On Monday morning, Vanessa Tyson, one of two women to have accused Virginia lieutenant governor Justin Fairfax of sexual assault, described in her first televised interview the harrowing details of the alleged attack. A day later, his second accuser, Meredith Watson, followed suit with her own story. Though their accounts occurred four years apart and under different circumstances, they shared a notable similarity: Both said Fairfax was someone they trusted and confided in, and both claimed that he used the fact that they’d been sexually assaulted in the past against them, assuming they’d be too weak to say no or speak up.
On CBS This Morning, Watson told co-host Gayle King that Fairfax raped her in his Duke University dorm room in 2000. Watson says the two had hung out there as friends many times, so when he invited her to celebrate the end of his senior year, she says she “did not think anything of it, because it was normal.” But when he allegedly locked the door behind her and turned off the lights, she says she started to panic.
“He did things that you shouldn’t do to someone without their permission,” she told King. “And I tried several times to get up and leave and was pushed back down. He forcibly sexually assaulted and raped me.”
Tyson told King yesterday that Fairfax attacked her at a hotel room during the 2004 Democratic National Convention, holding her down so aggressively during forced oral sex that she “couldn’t feel [her] neck.”
Fairfax has vehemently denied both allegations, claiming in a statement to CBS that he “[stands] accused of crimes that [he] did not commit.” He also says he recently submitted to two polygraph tests, which his team says he passed, but that he still wants “a full investigation by law enforcement.”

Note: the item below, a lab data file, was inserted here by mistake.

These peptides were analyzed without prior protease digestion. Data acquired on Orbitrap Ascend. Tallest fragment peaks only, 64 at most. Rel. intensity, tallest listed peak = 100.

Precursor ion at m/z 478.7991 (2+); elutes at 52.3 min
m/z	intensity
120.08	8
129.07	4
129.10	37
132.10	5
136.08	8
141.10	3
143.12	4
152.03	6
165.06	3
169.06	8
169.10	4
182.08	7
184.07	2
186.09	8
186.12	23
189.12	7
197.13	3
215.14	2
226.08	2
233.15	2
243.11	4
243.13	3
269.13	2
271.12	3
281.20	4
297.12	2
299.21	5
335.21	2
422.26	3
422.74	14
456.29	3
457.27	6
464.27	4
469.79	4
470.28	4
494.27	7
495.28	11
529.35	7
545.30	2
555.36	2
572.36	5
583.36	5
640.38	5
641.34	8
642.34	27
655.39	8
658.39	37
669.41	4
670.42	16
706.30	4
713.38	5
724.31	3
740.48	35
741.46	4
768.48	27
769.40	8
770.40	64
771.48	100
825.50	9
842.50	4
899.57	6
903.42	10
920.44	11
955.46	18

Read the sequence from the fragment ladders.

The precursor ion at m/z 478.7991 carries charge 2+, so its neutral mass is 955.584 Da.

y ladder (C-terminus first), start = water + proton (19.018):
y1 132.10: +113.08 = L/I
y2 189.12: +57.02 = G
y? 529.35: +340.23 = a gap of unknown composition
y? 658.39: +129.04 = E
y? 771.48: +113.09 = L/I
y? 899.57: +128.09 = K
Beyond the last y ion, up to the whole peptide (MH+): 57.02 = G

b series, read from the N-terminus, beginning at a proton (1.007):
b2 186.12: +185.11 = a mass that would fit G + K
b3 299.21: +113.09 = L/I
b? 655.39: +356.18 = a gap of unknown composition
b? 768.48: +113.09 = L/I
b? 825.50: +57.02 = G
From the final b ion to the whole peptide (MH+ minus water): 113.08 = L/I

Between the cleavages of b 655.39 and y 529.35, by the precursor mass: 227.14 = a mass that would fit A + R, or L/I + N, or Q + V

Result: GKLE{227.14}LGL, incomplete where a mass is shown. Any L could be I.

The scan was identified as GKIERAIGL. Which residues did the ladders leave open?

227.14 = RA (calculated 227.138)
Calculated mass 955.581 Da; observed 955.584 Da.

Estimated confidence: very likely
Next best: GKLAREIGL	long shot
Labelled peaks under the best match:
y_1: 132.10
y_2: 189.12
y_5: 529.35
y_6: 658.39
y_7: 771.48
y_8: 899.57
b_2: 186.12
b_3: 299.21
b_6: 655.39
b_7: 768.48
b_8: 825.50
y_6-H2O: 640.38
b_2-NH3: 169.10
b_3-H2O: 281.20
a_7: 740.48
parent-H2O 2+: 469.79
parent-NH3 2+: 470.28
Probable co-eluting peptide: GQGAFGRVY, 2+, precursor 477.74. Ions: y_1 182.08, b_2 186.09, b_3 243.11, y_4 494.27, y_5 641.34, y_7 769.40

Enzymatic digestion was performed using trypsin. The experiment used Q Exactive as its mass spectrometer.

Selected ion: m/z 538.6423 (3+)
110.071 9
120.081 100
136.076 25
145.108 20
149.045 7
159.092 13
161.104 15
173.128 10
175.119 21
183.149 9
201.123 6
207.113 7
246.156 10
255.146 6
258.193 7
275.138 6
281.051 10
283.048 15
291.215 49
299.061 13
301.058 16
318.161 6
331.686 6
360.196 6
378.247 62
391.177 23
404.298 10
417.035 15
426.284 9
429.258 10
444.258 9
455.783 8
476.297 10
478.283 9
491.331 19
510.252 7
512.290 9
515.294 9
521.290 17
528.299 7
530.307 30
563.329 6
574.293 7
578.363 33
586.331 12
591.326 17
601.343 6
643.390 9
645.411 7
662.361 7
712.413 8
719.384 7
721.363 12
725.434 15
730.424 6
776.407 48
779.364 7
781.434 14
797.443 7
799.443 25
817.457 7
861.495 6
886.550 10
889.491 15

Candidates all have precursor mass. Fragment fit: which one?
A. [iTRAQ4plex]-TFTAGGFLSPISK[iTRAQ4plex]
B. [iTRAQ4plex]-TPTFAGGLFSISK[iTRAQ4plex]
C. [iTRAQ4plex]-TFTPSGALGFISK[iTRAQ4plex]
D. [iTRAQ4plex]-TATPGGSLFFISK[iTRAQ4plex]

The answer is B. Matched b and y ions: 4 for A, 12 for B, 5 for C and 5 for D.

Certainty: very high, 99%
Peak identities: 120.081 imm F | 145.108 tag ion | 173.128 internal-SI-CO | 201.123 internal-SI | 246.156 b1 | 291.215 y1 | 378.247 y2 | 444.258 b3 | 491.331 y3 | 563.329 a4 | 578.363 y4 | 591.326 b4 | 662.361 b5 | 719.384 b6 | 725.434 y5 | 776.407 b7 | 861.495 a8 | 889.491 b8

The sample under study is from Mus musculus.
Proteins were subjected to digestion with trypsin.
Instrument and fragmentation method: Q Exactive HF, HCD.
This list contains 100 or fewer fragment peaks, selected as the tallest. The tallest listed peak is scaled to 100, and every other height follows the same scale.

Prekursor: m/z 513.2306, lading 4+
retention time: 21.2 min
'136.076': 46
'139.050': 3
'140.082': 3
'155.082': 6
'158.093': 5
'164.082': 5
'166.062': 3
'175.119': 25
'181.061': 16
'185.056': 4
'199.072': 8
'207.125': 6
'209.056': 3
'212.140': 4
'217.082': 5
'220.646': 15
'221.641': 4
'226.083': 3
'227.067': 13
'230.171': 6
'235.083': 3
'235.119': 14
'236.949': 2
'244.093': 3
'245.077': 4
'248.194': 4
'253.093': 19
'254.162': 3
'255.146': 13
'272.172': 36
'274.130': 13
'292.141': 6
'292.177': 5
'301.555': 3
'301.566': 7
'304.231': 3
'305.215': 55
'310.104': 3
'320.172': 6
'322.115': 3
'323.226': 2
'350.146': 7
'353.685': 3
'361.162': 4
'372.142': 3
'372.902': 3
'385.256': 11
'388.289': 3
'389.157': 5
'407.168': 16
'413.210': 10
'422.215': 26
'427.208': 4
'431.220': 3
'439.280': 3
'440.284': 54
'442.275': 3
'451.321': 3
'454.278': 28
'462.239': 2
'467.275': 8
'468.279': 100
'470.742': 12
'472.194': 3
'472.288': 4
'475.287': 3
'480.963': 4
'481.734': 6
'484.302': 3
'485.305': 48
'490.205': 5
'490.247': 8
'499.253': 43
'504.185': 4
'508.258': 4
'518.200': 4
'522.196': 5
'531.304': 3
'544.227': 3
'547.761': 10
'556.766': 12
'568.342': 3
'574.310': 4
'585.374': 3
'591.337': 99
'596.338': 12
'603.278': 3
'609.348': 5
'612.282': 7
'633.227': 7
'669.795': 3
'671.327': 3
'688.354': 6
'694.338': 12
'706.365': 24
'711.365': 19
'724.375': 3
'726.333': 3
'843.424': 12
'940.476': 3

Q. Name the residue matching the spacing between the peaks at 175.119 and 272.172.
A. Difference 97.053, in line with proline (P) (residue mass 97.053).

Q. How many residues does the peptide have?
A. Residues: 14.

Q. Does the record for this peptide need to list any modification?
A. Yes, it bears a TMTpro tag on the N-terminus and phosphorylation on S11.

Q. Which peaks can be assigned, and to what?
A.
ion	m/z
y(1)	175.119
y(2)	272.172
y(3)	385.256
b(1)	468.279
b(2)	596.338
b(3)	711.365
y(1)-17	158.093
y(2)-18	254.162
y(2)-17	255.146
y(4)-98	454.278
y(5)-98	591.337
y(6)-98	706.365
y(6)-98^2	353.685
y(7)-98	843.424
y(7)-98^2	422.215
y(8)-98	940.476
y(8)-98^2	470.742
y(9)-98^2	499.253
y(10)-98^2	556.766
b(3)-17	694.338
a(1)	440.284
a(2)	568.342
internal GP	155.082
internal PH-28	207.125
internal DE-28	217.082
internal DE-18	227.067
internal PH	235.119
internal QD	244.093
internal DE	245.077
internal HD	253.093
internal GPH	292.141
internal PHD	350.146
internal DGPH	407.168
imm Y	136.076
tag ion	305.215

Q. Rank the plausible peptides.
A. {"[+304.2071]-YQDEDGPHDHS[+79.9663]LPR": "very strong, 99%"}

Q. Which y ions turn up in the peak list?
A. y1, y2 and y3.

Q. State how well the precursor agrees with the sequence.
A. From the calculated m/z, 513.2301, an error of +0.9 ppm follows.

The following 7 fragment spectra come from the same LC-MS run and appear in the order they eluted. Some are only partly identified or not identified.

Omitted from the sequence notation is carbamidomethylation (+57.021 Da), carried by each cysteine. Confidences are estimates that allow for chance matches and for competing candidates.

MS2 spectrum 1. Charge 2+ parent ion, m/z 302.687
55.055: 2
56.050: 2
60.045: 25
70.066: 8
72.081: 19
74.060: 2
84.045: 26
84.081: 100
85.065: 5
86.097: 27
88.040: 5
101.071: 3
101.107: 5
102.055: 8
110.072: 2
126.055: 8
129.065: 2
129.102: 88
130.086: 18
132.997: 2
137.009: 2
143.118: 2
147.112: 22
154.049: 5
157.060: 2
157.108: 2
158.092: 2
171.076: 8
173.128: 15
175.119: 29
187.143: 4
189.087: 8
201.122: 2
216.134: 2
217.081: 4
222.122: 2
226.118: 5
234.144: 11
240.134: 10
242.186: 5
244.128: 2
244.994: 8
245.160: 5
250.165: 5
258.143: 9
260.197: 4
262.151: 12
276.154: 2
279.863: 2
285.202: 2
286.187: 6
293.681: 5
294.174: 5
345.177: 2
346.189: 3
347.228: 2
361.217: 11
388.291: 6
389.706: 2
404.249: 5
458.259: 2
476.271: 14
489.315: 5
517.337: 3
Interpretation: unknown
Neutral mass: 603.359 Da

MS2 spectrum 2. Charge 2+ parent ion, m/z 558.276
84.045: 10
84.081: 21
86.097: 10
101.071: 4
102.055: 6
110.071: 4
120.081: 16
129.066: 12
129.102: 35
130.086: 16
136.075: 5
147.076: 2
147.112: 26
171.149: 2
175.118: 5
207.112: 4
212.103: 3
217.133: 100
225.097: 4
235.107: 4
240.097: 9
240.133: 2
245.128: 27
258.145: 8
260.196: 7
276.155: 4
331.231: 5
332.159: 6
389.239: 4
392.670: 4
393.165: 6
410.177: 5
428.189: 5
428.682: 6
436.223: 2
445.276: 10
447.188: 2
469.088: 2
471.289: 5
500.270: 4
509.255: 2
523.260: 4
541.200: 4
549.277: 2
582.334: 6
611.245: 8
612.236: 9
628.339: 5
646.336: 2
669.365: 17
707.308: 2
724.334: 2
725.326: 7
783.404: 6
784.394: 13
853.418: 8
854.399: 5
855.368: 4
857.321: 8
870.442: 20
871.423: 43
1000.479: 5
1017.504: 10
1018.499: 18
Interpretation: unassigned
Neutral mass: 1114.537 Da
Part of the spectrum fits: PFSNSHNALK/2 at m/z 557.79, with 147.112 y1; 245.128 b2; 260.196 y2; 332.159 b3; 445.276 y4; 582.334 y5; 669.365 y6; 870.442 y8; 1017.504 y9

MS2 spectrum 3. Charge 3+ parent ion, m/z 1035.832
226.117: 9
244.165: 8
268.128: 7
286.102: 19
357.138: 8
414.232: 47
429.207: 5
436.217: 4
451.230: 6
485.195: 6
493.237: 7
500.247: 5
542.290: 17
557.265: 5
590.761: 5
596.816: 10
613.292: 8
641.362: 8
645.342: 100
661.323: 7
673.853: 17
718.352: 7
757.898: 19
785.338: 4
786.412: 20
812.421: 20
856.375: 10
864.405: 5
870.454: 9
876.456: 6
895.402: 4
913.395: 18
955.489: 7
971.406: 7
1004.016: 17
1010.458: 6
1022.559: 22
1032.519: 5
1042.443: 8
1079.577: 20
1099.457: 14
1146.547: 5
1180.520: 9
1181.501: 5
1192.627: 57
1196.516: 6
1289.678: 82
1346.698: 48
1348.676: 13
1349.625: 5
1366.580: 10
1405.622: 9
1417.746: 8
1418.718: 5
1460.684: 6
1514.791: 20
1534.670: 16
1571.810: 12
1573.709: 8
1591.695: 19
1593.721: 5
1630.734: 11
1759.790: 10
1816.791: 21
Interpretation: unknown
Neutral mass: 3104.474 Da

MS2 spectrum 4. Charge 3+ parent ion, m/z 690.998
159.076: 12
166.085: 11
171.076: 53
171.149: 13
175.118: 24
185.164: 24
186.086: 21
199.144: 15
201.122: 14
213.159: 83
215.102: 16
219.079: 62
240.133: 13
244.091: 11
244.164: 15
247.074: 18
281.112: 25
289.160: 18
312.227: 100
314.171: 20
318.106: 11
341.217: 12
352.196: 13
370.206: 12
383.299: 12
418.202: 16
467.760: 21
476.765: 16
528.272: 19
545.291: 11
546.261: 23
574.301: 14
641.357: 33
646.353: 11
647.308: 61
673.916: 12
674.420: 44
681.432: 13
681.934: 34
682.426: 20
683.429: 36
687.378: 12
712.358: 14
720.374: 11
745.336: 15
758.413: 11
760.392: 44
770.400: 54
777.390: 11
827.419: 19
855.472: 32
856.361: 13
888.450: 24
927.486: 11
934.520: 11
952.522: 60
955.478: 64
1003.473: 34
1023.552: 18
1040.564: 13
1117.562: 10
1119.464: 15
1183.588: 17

There are clear parallels between the women’s accounts. Watson and Tyson, both black women, both trusted Fairfax. They both say he violently sexually assaulted them. And both say they had confided in Fairfax about being survivors of sexual violence in the past: Tyson is an incest survivor, while Watson claims she was raped by a Duke basketball player a year before her alleged encounter with Fairfax. Both women claim they divulged these parts of their past to Fairfax during the periods that they knew him — before the alleged attacks.
Though Tyson says she hasn’t spoken to Fairfax since that night in 2004, in retrospect, she thinks he deliberately used her traumatic past against her. At the time of her alleged assault, she was counseling other survivors at a rape crisis center, which she says was then “the biggest part of [her] life.”
Watson, conversely, says she did eventually speak to Fairfax at a party on campus after she noticed that he was following her; there, she alleges, he explicitly referenced her past.
“And all I said to him was, ‘Why? Why would you do that to me?’” she remembers. “And he said, ‘I knew because of what happened to you last year that if I got you in the right situation, you would be too afraid to say or do anything about it.’”
Today, Tyson and Watson are asking for a public hearing to describe under oath their respective alleged assaults, as Tyson says the Virginia people “have a right to know” their stories. Watson echoed Tyson’s sentiments: “I want the people of Virginia to know the truth, and I would like the Virginia legislature to do the right thing.”